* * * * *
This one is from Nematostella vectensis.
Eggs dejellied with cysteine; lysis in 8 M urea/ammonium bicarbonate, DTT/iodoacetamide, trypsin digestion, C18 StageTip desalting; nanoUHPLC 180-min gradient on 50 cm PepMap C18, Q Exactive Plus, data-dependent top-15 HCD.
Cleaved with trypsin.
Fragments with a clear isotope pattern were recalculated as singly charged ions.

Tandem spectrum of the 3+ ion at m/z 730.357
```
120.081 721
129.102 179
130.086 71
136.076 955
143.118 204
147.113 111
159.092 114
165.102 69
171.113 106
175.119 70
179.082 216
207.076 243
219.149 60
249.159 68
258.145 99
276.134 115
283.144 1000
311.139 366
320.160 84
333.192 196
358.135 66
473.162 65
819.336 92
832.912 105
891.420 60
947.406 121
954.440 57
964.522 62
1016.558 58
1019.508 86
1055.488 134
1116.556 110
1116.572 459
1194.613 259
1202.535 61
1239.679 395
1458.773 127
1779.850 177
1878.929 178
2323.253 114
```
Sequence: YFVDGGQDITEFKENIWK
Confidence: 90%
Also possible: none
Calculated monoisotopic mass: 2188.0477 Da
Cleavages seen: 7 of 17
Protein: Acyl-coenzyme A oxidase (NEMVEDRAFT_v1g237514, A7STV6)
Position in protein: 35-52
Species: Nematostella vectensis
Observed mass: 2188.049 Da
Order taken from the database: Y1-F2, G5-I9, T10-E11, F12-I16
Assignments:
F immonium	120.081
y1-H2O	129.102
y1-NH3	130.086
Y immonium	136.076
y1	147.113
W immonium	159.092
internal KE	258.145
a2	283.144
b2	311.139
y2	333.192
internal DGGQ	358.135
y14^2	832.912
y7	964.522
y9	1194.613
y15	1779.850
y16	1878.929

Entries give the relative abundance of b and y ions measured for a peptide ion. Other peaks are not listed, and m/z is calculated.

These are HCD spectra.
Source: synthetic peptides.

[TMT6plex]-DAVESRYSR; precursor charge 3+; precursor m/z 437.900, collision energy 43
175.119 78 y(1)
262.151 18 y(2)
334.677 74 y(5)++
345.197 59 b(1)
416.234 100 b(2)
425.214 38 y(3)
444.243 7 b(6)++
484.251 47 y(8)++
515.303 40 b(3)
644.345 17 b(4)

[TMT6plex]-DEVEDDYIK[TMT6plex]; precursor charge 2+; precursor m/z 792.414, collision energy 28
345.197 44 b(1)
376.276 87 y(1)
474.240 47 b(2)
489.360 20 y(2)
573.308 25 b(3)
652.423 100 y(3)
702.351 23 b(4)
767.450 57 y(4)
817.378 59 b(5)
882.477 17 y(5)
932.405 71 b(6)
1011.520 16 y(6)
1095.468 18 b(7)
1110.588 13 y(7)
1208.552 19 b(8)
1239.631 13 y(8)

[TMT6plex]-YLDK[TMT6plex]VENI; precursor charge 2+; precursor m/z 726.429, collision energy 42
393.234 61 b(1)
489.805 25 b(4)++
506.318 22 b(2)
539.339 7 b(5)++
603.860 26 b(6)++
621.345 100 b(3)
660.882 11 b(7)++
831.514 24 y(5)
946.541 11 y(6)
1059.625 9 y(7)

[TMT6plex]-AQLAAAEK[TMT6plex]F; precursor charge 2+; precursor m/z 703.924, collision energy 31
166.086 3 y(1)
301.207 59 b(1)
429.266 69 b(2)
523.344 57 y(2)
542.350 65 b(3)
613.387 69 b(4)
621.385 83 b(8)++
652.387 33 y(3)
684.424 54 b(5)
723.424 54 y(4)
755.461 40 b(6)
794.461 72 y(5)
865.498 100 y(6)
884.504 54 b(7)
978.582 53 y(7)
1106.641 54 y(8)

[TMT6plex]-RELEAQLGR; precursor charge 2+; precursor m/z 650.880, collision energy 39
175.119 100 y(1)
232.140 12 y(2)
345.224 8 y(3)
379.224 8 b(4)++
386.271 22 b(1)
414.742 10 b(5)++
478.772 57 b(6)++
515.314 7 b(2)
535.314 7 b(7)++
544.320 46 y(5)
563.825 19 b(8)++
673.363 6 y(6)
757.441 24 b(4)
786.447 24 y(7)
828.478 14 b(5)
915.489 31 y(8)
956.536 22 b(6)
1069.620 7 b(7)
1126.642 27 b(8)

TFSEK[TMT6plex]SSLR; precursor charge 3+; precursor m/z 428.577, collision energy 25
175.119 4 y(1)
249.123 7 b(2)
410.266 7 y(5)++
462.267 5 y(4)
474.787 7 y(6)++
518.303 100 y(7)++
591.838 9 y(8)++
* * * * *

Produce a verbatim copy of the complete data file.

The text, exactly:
This one is from Nematostella vectensis.
Eggs dejellied with cysteine; lysis in 8 M urea/ammonium bicarbonate, DTT/iodoacetamide, trypsin digestion, C18 StageTip desalting; nanoUHPLC 180-min gradient on 50 cm PepMap C18, Q Exactive Plus, data-dependent top-15 HCD.
Cleaved with trypsin.
Fragments with a clear isotope pattern were recalculated as singly charged ions.

Tandem spectrum of the 3+ ion at m/z 730.357
```
120.081 721
129.102 179
130.086 71
136.076 955
143.118 204
147.113 111
159.092 114
165.102 69
171.113 106
175.119 70
179.082 216
207.076 243
219.149 60
249.159 68
258.145 99
276.134 115
283.144 1000
311.139 366
320.160 84
333.192 196
358.135 66
473.162 65
819.336 92
832.912 105
891.420 60
947.406 121
954.440 57
964.522 62
1016.558 58
1019.508 86
1055.488 134
1116.556 110
1116.572 459
1194.613 259
1202.535 61
1239.679 395
1458.773 127
1779.850 177
1878.929 178
2323.253 114
```
Sequence: YFVDGGQDITEFKENIWK
Confidence: 90%
Also possible: none
Calculated monoisotopic mass: 2188.0477 Da
Cleavages seen: 7 of 17
Protein: Acyl-coenzyme A oxidase (NEMVEDRAFT_v1g237514, A7STV6)
Position in protein: 35-52
Species: Nematostella vectensis
Observed mass: 2188.049 Da
Order taken from the database: Y1-F2, G5-I9, T10-E11, F12-I16
Assignments:
F immonium	120.081
y1-H2O	129.102
y1-NH3	130.086
Y immonium	136.076
y1	147.113
W immonium	159.092
internal KE	258.145
a2	283.144
b2	311.139
y2	333.192
internal DGGQ	358.135
y14^2	832.912
y7	964.522
y9	1194.613
y15	1779.850
y16	1878.929

Entries give the relative abundance of b and y ions measured for a peptide ion. Other peaks are not listed, and m/z is calculated.

These are HCD spectra.
Source: synthetic peptides.

[TMT6plex]-DAVESRYSR; precursor charge 3+; precursor m/z 437.900, collision energy 43
175.119 78 y(1)
262.151 18 y(2)
334.677 74 y(5)++
345.197 59 b(1)
416.234 100 b(2)
425.214 38 y(3)
444.243 7 b(6)++
484.251 47 y(8)++
515.303 40 b(3)
644.345 17 b(4)

[TMT6plex]-DEVEDDYIK[TMT6plex]; precursor charge 2+; precursor m/z 792.414, collision energy 28
345.197 44 b(1)
376.276 87 y(1)
474.240 47 b(2)
489.360 20 y(2)
573.308 25 b(3)
652.423 100 y(3)
702.351 23 b(4)
767.450 57 y(4)
817.378 59 b(5)
882.477 17 y(5)
932.405 71 b(6)
1011.520 16 y(6)
1095.468 18 b(7)
1110.588 13 y(7)
1208.552 19 b(8)
1239.631 13 y(8)

[TMT6plex]-YLDK[TMT6plex]VENI; precursor charge 2+; precursor m/z 726.429, collision energy 42
393.234 61 b(1)
489.805 25 b(4)++
506.318 22 b(2)
539.339 7 b(5)++
603.860 26 b(6)++
621.345 100 b(3)
660.882 11 b(7)++
831.514 24 y(5)
946.541 11 y(6)
1059.625 9 y(7)

[TMT6plex]-AQLAAAEK[TMT6plex]F; precursor charge 2+; precursor m/z 703.924, collision energy 31
166.086 3 y(1)
301.207 59 b(1)
429.266 69 b(2)
523.344 57 y(2)
542.350 65 b(3)
613.387 69 b(4)
621.385 83 b(8)++
652.387 33 y(3)
684.424 54 b(5)
723.424 54 y(4)
755.461 40 b(6)
794.461 72 y(5)
865.498 100 y(6)
884.504 54 b(7)
978.582 53 y(7)
1106.641 54 y(8)

[TMT6plex]-RELEAQLGR; precursor charge 2+; precursor m/z 650.880, collision energy 39
175.119 100 y(1)
232.140 12 y(2)
345.224 8 y(3)
379.224 8 b(4)++
386.271 22 b(1)
414.742 10 b(5)++
478.772 57 b(6)++
515.314 7 b(2)
535.314 7 b(7)++
544.320 46 y(5)
563.825 19 b(8)++
673.363 6 y(6)
757.441 24 b(4)
786.447 24 y(7)
828.478 14 b(5)
915.489 31 y(8)
956.536 22 b(6)
1069.620 7 b(7)
1126.642 27 b(8)

TFSEK[TMT6plex]SSLR; precursor charge 3+; precursor m/z 428.577, collision energy 25
175.119 4 y(1)
249.123 7 b(2)
410.266 7 y(5)++
462.267 5 y(4)
474.787 7 y(6)++
518.303 100 y(7)++
591.838 9 y(8)++